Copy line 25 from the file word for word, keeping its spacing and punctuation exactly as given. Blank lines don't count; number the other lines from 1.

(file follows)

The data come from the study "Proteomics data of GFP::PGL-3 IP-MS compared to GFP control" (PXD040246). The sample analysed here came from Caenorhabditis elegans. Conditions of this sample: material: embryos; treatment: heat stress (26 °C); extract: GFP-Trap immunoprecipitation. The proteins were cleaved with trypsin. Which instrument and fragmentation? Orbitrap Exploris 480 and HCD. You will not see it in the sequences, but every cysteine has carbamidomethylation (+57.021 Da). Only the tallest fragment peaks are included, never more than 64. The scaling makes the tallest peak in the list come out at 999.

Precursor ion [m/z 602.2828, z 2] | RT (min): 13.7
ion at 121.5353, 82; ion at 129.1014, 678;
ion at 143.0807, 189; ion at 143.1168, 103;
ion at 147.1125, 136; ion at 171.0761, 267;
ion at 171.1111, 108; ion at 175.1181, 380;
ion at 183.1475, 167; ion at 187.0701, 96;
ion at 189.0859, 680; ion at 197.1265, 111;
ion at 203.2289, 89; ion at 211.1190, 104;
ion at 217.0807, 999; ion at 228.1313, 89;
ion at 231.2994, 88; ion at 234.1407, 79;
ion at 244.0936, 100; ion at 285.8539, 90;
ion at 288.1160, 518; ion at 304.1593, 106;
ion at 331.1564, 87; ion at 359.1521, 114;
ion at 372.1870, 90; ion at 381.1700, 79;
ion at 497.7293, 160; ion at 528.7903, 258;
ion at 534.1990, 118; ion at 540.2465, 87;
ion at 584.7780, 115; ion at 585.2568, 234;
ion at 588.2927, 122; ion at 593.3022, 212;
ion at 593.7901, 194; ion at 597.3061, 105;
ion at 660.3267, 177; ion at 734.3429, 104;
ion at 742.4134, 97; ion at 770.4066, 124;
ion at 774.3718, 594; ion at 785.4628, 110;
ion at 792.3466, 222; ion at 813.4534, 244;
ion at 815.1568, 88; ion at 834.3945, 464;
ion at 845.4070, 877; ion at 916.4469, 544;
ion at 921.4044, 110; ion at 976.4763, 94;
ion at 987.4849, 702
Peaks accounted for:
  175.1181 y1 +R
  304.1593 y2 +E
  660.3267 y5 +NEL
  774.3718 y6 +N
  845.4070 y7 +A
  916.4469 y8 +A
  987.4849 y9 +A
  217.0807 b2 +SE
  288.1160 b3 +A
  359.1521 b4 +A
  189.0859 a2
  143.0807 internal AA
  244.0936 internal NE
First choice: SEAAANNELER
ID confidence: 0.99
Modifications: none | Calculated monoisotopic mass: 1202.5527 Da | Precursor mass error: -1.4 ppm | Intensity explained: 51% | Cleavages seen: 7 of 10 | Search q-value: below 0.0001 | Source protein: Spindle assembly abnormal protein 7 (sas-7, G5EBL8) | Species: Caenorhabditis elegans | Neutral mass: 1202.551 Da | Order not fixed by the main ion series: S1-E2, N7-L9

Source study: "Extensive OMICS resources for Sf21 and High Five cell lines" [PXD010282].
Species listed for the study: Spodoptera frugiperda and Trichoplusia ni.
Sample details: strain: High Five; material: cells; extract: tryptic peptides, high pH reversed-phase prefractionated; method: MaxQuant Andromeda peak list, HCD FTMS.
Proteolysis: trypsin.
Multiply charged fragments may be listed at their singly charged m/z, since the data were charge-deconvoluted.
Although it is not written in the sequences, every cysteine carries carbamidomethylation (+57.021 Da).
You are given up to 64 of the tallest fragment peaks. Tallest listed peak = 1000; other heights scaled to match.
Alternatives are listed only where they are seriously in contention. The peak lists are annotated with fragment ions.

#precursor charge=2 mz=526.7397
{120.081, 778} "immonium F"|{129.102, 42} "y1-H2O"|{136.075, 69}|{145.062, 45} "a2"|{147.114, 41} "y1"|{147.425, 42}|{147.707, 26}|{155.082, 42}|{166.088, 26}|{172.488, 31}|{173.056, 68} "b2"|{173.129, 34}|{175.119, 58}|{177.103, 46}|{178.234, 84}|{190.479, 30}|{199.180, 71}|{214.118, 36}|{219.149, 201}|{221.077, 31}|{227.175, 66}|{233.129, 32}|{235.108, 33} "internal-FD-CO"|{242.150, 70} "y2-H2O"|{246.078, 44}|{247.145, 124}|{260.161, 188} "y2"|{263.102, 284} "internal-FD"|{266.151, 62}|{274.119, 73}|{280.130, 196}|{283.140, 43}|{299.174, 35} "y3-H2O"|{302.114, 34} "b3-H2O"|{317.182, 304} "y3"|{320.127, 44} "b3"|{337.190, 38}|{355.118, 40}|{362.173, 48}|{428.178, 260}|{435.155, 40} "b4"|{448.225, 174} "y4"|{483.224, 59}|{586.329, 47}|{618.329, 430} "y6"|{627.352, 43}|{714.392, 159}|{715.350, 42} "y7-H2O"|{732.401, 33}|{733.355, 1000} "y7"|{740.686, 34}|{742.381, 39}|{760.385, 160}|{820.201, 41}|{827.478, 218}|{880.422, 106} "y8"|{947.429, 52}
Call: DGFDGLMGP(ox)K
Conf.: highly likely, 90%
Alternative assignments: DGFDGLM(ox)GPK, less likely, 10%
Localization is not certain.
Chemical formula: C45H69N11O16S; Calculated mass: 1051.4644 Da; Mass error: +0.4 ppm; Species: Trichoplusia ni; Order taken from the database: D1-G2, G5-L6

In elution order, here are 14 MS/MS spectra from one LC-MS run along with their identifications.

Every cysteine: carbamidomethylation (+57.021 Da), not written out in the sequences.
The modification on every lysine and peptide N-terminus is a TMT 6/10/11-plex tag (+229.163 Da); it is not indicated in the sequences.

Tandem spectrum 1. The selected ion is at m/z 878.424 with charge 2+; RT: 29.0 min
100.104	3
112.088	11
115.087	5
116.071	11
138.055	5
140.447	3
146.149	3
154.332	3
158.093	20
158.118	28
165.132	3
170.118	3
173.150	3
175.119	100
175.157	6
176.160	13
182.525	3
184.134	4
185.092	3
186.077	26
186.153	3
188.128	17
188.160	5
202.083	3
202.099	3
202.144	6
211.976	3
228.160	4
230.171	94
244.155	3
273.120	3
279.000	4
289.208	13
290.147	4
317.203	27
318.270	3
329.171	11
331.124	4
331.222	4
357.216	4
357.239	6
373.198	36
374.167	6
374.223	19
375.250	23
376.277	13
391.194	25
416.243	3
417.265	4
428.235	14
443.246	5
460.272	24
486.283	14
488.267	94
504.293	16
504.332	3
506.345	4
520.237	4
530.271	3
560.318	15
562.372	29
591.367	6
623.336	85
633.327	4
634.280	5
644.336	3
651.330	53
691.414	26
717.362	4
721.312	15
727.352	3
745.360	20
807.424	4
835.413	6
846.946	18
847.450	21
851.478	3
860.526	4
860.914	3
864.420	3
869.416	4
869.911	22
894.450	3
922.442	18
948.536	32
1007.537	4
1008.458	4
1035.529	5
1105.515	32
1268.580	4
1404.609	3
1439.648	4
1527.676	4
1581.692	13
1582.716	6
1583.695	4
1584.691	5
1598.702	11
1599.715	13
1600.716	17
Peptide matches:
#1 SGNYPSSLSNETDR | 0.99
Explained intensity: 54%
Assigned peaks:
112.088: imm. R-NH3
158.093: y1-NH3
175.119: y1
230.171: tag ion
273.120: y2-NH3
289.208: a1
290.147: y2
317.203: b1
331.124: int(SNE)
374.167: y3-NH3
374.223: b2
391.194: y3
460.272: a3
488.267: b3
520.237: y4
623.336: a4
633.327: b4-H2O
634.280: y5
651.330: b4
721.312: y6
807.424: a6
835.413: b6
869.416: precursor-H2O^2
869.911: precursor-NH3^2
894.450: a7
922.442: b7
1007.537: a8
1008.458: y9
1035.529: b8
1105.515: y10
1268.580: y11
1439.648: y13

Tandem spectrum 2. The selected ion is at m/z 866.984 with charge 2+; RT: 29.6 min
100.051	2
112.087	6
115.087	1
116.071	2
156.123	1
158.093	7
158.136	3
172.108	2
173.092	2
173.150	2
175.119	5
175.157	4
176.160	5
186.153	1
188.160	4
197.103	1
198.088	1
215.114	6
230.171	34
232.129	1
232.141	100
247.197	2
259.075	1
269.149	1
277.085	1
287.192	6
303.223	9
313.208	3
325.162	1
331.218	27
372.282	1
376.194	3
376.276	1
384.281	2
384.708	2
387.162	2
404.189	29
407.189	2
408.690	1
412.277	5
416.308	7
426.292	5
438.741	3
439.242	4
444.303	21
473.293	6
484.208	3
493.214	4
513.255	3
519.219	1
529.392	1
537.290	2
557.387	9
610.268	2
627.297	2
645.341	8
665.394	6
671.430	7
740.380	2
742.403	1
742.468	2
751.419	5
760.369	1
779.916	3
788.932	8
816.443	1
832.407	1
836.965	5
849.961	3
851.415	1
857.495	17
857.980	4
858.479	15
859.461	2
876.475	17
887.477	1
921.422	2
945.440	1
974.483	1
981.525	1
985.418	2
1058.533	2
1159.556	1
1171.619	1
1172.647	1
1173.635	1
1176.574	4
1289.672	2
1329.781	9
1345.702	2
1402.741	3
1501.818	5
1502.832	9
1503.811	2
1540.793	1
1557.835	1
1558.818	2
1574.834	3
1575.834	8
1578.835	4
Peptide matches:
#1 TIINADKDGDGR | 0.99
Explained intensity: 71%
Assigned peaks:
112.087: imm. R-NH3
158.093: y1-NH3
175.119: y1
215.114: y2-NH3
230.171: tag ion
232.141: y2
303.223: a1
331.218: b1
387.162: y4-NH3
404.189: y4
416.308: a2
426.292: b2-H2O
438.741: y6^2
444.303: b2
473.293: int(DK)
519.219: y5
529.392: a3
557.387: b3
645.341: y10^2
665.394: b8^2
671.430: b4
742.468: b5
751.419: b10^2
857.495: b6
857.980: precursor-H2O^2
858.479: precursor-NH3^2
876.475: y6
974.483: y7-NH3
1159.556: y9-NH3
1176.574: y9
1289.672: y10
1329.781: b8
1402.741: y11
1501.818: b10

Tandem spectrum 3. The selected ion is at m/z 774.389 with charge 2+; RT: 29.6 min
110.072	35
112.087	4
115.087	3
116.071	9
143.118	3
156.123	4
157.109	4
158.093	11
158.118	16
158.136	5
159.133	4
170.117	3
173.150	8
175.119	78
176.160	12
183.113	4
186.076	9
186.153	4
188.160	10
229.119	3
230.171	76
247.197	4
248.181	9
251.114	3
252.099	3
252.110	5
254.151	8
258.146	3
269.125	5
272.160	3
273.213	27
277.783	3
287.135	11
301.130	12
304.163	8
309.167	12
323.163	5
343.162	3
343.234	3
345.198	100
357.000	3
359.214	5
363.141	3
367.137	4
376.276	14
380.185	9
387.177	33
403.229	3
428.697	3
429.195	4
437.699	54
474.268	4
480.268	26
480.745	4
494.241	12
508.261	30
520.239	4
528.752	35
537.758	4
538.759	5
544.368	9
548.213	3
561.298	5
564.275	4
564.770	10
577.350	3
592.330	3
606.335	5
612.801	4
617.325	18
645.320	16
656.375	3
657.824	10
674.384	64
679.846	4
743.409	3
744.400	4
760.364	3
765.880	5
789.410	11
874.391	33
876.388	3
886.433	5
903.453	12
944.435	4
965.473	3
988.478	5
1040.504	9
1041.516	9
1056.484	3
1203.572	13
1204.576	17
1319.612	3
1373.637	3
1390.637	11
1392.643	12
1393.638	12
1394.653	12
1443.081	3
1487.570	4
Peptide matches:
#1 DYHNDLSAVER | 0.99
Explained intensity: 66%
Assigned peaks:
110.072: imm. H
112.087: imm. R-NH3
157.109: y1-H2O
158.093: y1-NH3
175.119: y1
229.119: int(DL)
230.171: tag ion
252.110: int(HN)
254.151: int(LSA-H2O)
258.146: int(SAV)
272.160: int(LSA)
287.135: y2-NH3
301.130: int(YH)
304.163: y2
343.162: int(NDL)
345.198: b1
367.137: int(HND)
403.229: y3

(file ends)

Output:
ion at 815.1568, 88; ion at 834.3945, 464;